|When choosing garlic bulbs for planting, select the largest and best. The |
bigger the clove, the bigger the bulb that will grow from it.
On Sunday, I ordered a pound of seed garlic to plant in October. That will be added to the 2 1/2 pounds of garlic saved from this year's harvest, making the total 3 1/2 pounds. I ordered garlic, instead of saving back more, because I am ever in search of garlic that will keep through the winter and at least into spring.
The garlic I saved is a variety called Music, a lovely garlic with giant cloves that sometimes are no more than six to a bulb. My husband loves this, as it takes less time to peel garlic when he's cooking. And we always use lots of garlic. However, by the end of December or mid-January, the Music garlic deteriorates beyond usefulness. I won't quit planting it, I just want to add another variety that will last at least into spring.
Last year I purchased half a pound of Georgia Fire garlic, because it is supposed to keep for a long time. I was disappointed in its performance, however. The bulbs I harvested are quite small and it matured much earlier than the Music. When I finally realized it was time to dig it (late June, was it?), the outer wrappers were deteriorated. When the outer wrappers go, the garlic won't keep as well as it would otherwise. I've read that you want some of the leaves to still be green when you harvest, that once they are dried up, the wrappers around the bulbs are gone.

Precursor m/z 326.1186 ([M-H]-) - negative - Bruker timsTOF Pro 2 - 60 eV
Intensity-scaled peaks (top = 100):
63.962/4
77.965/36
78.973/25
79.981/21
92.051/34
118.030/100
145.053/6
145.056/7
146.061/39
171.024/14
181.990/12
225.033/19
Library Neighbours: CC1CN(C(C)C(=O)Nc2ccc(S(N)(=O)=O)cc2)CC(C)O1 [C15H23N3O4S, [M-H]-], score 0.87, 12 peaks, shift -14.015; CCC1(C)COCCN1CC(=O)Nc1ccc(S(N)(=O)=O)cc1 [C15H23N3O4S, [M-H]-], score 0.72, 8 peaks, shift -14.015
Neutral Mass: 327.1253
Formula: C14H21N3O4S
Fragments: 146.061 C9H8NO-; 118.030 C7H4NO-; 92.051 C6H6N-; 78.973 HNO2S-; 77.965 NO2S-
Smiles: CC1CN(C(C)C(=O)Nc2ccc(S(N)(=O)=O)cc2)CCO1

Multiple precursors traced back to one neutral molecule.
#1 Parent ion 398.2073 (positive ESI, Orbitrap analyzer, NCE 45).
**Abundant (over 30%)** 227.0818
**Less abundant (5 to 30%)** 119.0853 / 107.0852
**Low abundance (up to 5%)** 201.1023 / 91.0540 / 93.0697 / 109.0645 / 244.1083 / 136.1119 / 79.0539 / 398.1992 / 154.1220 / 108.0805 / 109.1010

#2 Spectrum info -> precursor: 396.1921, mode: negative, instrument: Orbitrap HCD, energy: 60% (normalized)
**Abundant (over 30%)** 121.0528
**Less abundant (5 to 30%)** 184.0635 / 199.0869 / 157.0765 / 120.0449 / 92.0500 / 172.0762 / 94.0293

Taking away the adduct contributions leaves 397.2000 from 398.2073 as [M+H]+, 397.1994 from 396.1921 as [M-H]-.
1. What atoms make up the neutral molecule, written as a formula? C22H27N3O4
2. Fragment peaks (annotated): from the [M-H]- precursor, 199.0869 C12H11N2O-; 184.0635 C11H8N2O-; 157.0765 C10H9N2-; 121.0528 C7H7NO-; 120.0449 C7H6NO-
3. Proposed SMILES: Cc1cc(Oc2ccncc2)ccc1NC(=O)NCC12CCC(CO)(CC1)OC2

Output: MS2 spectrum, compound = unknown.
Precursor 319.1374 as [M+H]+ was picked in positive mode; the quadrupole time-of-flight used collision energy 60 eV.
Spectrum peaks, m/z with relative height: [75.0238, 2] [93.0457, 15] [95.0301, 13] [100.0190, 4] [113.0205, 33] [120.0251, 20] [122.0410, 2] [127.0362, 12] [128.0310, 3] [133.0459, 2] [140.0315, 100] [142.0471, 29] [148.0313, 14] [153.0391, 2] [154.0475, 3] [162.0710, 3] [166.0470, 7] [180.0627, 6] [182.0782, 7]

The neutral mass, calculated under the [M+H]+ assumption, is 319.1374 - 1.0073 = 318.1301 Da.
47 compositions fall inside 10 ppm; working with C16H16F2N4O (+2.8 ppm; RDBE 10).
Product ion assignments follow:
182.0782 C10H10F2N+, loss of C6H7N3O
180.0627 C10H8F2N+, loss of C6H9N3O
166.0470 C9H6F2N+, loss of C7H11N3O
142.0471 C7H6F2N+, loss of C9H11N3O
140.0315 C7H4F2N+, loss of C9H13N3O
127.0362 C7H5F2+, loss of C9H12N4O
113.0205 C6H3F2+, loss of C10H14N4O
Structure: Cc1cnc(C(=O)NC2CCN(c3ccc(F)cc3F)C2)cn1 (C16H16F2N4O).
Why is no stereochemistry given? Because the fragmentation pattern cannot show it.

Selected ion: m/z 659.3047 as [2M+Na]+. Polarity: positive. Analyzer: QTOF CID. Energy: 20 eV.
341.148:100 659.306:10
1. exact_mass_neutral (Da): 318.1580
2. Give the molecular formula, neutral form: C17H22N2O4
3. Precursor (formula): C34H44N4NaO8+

|Music garlic bulb.|
So the search goes on.
A neighbor offered to give me some of her garlic when it was harvested. She no longer remembers what variety it is, but she said it keeps extremely well. Her husband is Italian, and I imagine that garlic is very important to them. She made that offer a couple of months ago, however, so I don't know if she remembers it. Anyway, I decided to purchase another variety. If she does give me some of hers, well, you can't really have too much garlic, in my opinion.
I ordered a variety called Silverwhite, one of the soft neck types (which supposedly keep longer than the hardneck varieties). The online catalog said that this variety should keep until I harvest the next year's garlic. That's what I am looking for.
At $25 for the pound ($16/pound plus $9 shipping and handling), I consider this an investment, since I hope to save seed stock and not keep purchasing. I just hope that Silverwhite lives up to its reputation. It will be almost two years (10 or 11 months until harvest and another year of storage) before I know whether the investment pays off. Nobody said that gardening is about immediate gratification.